Growing the Friendships You Made in College

When one first starts Unbound, its strengths are apparent. It offers faster learning than traditional college, the ability to study anywhere at your own pace, the freedom to travel, the opportunity to hold a real-life job and accumulate real-life experience because of its flexibility, and so much more. However, one of the many objections to Unbound is the apparent lack of socialization--at least compared to traditional colleges. There’s no campus to hang out in, no collective dormitories to sleep in, and no daily interaction with other students in classes. The lure of traditional college is the socialization. As Unbound students, our college experience is mostly online. That is our trade-off when choosing the Unbound experience. Our “real-life” friends may head off to their own traditional college far away from the city. Or maybe there were already just a few people our age around. Most of the time, we are forced to find friends in the online Unbound community. And yet, our community is arguably stronger than many live-in college dormitory communities. We don’t crowd over a sports team or campus-wide parties. We, hopefully, focus on the right things. I will be using a lot of Unbound community examples, so if you aren’t plugged in the community yet, get plugged in! You can apply these principles to developing any friendship, real-life or online. Be proactive and intentional Sounds cliche, I know. But it’s only a cliche because it works. And works tremendously well for our community. Since we do not see our college friends on a day-to-day basis, we need to apply our self-starting quality to our friendships. Friendships are relationships, and relationships, especially long distance ones, are something to be maintained. Being proactive and intentional means taking the first step in catching up with someone, sending them a text, or calling them. It means looking for opportunities to be together. It means reading this list for ideas on how to cultivate the friendship. Use social media GASP! Social media!? Isn’t that thing disconnecting us from people? Well, yes and no. When you have no other way to connect to the other person, social media is a Godsend. Will the connection be shallow? To a point. There’s no replacement for face-to-face communication. Add the person on Facebook. Seeing the little about their personal lives that they show their friends’ circles will give you more to talk about. Don’t be creepy about it. Let it grow naturally. Of course, there’s always a balance that needs to be struck. We can’t be spending our noses stuck in our phones or scrolling down Facebook while we study. The great benefit of social media is the ease and immediacy of access. It is instant and takes little thought. Hence why one needs social media as a tool to grow friendships.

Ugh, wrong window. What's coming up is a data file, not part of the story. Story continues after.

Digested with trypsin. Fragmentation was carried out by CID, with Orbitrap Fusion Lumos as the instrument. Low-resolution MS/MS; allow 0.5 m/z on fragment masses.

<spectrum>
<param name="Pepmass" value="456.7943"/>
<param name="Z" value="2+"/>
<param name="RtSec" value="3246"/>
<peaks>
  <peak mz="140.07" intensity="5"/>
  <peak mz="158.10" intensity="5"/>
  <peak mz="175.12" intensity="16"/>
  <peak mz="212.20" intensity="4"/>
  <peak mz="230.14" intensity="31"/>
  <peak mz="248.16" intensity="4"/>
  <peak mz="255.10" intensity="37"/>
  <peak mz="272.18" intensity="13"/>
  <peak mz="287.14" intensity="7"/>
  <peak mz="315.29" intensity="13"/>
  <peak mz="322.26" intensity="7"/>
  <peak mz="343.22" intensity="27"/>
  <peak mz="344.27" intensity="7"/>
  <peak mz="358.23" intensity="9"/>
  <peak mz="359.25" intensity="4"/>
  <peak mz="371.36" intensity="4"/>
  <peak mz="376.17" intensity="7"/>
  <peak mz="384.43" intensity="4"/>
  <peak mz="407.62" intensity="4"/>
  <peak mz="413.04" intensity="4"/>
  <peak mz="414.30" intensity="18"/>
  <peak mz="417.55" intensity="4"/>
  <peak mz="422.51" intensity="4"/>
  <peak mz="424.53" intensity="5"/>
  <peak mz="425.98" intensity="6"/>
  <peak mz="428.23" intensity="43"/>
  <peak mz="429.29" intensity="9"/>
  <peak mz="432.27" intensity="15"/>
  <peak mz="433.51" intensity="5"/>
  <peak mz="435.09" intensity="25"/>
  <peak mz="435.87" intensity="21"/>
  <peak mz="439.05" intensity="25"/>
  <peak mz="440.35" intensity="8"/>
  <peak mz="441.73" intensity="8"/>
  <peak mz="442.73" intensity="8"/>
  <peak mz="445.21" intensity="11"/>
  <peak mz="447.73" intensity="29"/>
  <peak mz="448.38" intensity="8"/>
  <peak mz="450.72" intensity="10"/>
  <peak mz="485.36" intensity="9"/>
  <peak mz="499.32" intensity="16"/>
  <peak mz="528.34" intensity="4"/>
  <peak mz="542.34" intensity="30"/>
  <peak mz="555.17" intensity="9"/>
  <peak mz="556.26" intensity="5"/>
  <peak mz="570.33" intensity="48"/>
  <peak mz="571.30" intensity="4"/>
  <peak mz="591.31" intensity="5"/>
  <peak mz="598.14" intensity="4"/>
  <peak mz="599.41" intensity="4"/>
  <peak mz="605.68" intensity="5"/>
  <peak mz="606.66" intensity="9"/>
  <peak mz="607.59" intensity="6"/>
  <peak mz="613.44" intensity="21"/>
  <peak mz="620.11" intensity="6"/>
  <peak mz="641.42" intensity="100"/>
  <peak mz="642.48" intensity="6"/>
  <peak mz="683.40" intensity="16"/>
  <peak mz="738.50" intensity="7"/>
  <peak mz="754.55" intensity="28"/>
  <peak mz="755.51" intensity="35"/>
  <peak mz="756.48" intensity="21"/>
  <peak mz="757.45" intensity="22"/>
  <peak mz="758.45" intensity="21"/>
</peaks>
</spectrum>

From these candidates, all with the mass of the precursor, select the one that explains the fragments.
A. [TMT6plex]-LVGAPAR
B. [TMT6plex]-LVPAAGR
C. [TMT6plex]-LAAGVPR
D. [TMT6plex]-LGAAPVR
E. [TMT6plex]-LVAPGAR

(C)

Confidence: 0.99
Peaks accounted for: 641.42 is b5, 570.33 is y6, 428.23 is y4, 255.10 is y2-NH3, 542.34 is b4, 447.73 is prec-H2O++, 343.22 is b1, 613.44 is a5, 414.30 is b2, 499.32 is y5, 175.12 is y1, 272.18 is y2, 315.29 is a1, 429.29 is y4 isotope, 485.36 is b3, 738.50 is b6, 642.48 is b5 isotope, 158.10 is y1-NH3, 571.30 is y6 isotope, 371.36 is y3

Make a point to talk about deeper topics The most rewarding conversations I have had was when the participants made it a point to talk about the deeper topics. Deeper topics include theology, philosophy, politics, and such. This was a recurring theme in the Unbound community. I realized how shallow my friendships were with people in real life. Now I make it a practice to bring a deep topic to be talked about with a group of close friends at least once or twice a week. It’s a bit awkward at first sometimes. If you were ever at a traditional school, talking about deep topics were sometimes forced. Your grades depended on it. It felt artificial. That awkwardness still happens. You will get used to it. And you will learn about your friends and their thought processes much more than ever before. Pray together Building on the deeper topics point, the deepest “conversations” I’ve had with friends were at prayer times. Our secret wants and needs and goals are shared with others and with our Heavenly Father up above in Jesus’s name.   For fellow Unbound students, this might take on the form of the Empower Prayer Meeting calls we have been having. But private prayer time with just a few close knit friends works, too. It’s an even deeper intimacy gained. Have experiences together When it is time to meet in “real life”, to grow the friendships, you need to make it count. Whether it is a local coffee “date”, a state Engage event, the national APEX event, a missions trip, or the study abroad trip,  making a memory is crucial. Back when Unbound was College Plus, we called student events "gatherings." Much of it was unofficial and student-led. Today, we have more official events sponsored by Unbound that takes care of many of the details. Use the opportunity to take a lot of pictures. I know many who were so invested in the event that they forgot to have some memorabilia. I still look back at past student event albums and feel the nostalgia. And with those nostalgic memories one can build lasting friendships. Always get time off work and classes for trips that take more than a few days far in advance. Take care of transportation to the destination early on as well. Go to life milestone events A bit of a tangent from having experiences together is going to friends’ life milestone events. What are life milestone events? Graduations. Weddings. Birthdays. Showers. Funerals? When parents dragged me to events like these, they weren’t that fun at all. But now as an adult, I choose to go because they are the only excuses I have to see friends I made online. I’ve personally been to a wedding of a fellow Unbound student as recently as last summer. I haven’t seen him for years. I’ve always planned to see him before his wedding but didn’t get a chance to. Now that I went, I witnessed and became part of something important in his life. I know that a group of Unbound students once traveled to Arkansas together. A fellow family of Unbound students lost some family members in a tornado, and when it was time to pay our respects, we raised money and went to minister to them. It was a sad time, but it was a precious time. Do a project together I find that working on something together solidifies friendship to an almost unbreakable bond. Go in business together. If that is too risky, volunteer for something. How about joining our Unbound community leaders? Empower call team? Unofficial newsletter team? The Unbound Legacy Writers? Or better yet, start your own initiative. I still have friends from College Plus student body elections, student society, student groups, and other projects that I talk to semi-regularly… and I made those friendships 4-7 years ago. (Yes, I have been with Unbound for a long, long time.) I just recently joined another Unbound student project to pitch my marketing skills. With said project, I have made new friends and am working with students and alumni I already know. I think it makes for a great experience and also looks good on the resume. Growing friendships after college is an achievable and rewarding goal. If you are to remember anything I wrote, be proactive and intentional. With that mindset, you can have great friendships while being Unbound. Even today as an alumni, I am blessed with friends I have made from the community. Wherever you are around the world, grow the friendships you found in college. Written by Sam Garcia.